The front cover – as the title suggested – showed Kingsbery looking very much a different man, in a suit and hat shot in black and white with the titles in red. Always loved red type on b&w imagery. This was I think typeset in Palatino but don’t quote me on it. The hat has since met its demise in what Peter calls too many rainstorms.
On returning home I slammed the disc into my player and was amazed at its content, it was every bit as good as the previous and until 2006 final Cock Robin album. He was on a roll!
Fast forward several hundred plays and a few years and.. nothing. And that was to me disconcerting. How would I know if there was a follow up? There was nothing in the stores, nothing in the press and the internet was in its infancy. He was if anything more an invisible man than a different one.
There was only one thing left to do. Return to Paris to search for the elusive second album, that is if one existed at all. I booked a cheap coach from my hometown in south Wales, it was another nocturnal adventure that would see me slip across the English channel into France; I think it was November 1995 and the autumn night was alive with a floodlit flurry of snow.
Once installed in the Hotel Ibis way out on the ‘Peripherie‘ I began my quest. If all else failed it would provide another brief look at a city that had in the intervening years cast its spell on me. I tried to find the magnificent Virgin Megastore on the Champs Elysees which I’d missed out on my previous visit. It still eluded me. I ended up on Boulevard de Magenta. Across the road was a small street travelling at an angle to the main boulevard. There was a small store with a pokey door which I had to sashay through to enter.
In clumsy French I enquired about the possibility of a new Peter Kingsbery CD. “Why yes, there is a new album this year” said the shop hand and most likely its owner in English, handing me the disc. I was ecstatic!! My trip had proved worthwhile. I wasn’t interested in seeing the Eiffel Tower, The Louvre or the Arc de Triumph, all I wanted was to get home and play my new found trophy.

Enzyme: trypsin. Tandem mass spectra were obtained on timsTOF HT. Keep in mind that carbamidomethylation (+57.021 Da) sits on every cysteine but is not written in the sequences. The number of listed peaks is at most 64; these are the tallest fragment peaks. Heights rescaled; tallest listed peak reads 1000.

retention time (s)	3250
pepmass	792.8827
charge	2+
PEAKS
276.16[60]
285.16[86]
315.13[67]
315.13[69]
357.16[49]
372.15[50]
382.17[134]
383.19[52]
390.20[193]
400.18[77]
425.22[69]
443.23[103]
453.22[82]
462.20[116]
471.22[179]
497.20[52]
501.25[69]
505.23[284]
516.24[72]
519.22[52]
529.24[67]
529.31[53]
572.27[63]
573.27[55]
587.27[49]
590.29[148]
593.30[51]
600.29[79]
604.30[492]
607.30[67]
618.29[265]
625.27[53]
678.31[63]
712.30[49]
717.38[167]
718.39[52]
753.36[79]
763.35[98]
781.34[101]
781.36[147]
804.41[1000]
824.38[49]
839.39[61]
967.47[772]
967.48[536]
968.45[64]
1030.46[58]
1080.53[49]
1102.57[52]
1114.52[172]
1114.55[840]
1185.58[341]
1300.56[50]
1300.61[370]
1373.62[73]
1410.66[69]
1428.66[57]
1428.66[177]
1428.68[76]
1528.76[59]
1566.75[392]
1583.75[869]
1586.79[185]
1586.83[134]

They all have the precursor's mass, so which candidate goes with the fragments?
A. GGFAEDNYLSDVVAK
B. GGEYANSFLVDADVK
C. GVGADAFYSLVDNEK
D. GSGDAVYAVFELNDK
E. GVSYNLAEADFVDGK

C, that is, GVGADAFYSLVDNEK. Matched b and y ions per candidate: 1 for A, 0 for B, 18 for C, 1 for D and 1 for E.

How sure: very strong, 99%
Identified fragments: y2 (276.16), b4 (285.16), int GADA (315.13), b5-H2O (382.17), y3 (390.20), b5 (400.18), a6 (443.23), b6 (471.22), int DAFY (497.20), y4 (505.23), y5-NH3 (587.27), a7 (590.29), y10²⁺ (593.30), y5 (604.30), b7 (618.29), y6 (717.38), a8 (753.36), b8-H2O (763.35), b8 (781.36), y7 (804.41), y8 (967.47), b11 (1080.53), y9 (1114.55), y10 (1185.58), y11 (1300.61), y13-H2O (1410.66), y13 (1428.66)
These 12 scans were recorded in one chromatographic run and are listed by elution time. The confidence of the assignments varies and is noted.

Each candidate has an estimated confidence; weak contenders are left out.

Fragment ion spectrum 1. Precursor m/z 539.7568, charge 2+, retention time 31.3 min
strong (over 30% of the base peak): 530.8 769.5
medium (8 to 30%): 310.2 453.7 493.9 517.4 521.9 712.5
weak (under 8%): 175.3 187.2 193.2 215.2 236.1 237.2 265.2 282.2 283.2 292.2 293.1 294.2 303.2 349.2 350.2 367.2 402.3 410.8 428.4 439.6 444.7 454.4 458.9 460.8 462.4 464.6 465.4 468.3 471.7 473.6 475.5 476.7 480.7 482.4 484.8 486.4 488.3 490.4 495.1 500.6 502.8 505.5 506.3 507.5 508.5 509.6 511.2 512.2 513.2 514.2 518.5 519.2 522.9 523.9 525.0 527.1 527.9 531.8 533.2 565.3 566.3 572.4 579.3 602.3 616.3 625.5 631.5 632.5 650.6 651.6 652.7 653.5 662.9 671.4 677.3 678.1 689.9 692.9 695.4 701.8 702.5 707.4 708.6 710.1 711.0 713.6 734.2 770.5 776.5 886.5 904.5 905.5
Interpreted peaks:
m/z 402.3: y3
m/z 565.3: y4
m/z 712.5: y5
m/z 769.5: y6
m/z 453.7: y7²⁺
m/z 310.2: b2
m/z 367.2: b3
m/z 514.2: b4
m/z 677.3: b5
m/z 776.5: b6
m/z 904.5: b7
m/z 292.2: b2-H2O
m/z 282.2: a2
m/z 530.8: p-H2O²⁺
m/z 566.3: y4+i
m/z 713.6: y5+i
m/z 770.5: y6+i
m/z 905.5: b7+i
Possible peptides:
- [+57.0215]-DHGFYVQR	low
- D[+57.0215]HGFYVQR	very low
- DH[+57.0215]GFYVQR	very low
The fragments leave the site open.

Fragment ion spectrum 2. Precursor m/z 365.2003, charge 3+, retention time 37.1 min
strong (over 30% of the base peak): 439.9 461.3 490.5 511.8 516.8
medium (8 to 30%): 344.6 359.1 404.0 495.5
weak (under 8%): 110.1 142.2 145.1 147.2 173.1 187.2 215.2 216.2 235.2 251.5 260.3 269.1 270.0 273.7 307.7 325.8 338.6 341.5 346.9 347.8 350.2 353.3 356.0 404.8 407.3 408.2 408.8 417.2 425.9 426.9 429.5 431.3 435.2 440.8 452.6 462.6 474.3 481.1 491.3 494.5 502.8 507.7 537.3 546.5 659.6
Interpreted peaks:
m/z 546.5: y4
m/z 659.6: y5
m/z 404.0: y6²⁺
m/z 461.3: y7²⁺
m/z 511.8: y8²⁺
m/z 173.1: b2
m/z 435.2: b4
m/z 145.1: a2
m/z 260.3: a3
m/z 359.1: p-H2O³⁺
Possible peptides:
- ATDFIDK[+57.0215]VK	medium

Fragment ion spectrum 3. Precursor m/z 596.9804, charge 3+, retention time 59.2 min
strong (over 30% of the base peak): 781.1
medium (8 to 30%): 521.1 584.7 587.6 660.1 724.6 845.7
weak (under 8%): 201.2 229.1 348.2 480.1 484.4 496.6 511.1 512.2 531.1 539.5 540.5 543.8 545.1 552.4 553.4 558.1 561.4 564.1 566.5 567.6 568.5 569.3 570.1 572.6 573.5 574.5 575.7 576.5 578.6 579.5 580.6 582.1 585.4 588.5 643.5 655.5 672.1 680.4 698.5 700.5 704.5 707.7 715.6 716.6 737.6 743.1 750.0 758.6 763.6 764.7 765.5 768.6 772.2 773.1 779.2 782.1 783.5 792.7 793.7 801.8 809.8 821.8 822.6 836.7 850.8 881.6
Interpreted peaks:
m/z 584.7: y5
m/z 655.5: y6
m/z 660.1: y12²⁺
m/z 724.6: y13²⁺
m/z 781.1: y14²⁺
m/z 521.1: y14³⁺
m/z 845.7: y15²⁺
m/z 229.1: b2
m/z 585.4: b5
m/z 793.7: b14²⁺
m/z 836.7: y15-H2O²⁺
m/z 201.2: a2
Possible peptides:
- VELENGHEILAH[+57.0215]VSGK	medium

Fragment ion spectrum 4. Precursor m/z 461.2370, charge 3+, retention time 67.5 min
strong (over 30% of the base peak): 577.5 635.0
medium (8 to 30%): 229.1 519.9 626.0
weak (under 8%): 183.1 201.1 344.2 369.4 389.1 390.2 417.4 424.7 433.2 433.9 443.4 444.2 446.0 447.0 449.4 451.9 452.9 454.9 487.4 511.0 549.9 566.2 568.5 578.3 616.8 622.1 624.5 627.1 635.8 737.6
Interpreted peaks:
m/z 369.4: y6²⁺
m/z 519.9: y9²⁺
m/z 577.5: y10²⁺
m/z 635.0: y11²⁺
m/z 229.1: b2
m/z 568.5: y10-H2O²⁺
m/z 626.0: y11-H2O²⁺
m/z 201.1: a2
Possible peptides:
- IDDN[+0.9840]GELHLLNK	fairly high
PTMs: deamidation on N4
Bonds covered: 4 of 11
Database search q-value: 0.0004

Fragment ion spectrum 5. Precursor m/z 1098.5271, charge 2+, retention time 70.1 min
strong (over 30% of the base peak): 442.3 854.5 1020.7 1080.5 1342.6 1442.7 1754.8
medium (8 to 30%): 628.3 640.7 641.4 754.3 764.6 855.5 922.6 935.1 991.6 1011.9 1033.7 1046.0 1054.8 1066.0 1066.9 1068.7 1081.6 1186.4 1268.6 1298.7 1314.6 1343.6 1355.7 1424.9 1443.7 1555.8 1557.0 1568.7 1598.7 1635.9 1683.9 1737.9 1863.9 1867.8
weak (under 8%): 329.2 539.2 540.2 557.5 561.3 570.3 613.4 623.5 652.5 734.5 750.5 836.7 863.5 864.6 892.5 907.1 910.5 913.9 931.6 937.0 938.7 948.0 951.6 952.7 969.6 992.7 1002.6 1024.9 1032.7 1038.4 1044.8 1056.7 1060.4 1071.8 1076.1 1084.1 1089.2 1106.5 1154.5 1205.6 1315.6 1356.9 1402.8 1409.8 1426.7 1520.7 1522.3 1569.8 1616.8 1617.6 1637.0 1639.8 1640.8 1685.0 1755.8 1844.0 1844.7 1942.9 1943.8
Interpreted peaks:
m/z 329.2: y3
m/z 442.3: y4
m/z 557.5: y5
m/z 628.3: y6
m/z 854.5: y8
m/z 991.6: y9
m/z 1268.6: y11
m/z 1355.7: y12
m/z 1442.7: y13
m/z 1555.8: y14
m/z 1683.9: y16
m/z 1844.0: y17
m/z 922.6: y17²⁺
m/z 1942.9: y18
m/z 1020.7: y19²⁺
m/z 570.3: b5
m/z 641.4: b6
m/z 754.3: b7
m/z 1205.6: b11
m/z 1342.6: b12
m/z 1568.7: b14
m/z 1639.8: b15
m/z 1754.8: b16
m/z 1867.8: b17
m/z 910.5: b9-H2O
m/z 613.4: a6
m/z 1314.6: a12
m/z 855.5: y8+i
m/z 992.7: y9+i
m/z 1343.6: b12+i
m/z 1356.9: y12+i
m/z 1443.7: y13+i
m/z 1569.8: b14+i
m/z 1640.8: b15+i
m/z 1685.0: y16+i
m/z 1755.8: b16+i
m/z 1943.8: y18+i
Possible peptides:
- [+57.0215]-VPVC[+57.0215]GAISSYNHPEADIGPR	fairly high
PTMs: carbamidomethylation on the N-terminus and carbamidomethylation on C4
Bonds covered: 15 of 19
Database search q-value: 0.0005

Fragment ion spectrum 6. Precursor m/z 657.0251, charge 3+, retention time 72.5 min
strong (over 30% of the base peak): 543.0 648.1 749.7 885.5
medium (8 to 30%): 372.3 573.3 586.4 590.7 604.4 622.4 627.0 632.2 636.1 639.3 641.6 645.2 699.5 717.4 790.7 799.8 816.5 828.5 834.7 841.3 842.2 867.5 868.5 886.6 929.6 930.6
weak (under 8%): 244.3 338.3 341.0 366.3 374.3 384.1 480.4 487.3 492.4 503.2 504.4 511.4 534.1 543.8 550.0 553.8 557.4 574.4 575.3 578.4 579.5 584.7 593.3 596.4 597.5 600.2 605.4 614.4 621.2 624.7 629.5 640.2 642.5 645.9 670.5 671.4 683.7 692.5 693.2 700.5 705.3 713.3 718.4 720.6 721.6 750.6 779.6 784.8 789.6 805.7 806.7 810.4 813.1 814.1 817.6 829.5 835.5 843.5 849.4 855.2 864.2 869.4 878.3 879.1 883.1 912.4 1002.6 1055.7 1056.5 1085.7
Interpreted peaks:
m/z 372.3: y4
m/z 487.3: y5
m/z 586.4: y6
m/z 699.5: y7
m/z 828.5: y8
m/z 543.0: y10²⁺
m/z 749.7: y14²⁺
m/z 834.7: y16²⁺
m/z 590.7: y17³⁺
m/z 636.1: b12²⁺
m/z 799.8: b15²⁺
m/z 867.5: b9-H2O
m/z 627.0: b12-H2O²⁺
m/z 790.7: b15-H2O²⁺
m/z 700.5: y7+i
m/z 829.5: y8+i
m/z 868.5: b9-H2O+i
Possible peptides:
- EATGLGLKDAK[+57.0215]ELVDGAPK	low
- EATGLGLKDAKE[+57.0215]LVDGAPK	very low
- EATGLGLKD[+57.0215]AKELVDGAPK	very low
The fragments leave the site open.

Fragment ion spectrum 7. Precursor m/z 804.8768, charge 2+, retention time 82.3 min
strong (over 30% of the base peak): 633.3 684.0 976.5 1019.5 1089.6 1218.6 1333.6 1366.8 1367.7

Later on that hazy afternoon, I stumbled across the Virgin store, an elegant building with marble staircase half way up the grand boulevard. It seemed insane to think this was a CD store and not a plush five star hotel (which by now it may well be) and although there were other things I would have liked, I had pretty much what I came for in my bag.
On the coach back I surveyed the credits; who played on it, where it was recorded, the lyrics, the studios and anything else that gave a clue to who this enigma was and is. I found it was recorded in many studios mainly in Europe but some in LA. It had photography by the man himself.
On the front cover he was a blurred face. In its inlay a quirky but cool character bent down in figure hugging black jeans with a hand gesture off the top of his hatless head as if to say ‘I’m a-ok’ and the album Once in a Million would prove to be just that – ok; not as good as its predecessor or the recordings that would follow in 1997 and 2002.
He is not the drifter that jumped from the train, he is no longer a stranger. Nowadays I speak to Peter K directly – when he wants to that is. Like the late George Whitman of Shakespeare and Co books who I would encounter on my next visit to Paris, he remains a mystery – musically a part of me.
Both the Virgin store and the one which I bought the CD in have since vanished in the global downturn for CDs. The CD I bought was sold with the rest of my collection in Auckland, NZ in 2011 prior to my departure for Turkey to teach English. Sadly, I couldn’t afford to ship my belongings. I hope it found a good home, a fine stereo system and a fortunate set of ears!
Meanwhile, I’m eagerly awaiting the next chapter, ironically entitled ‘Chinese Driver.’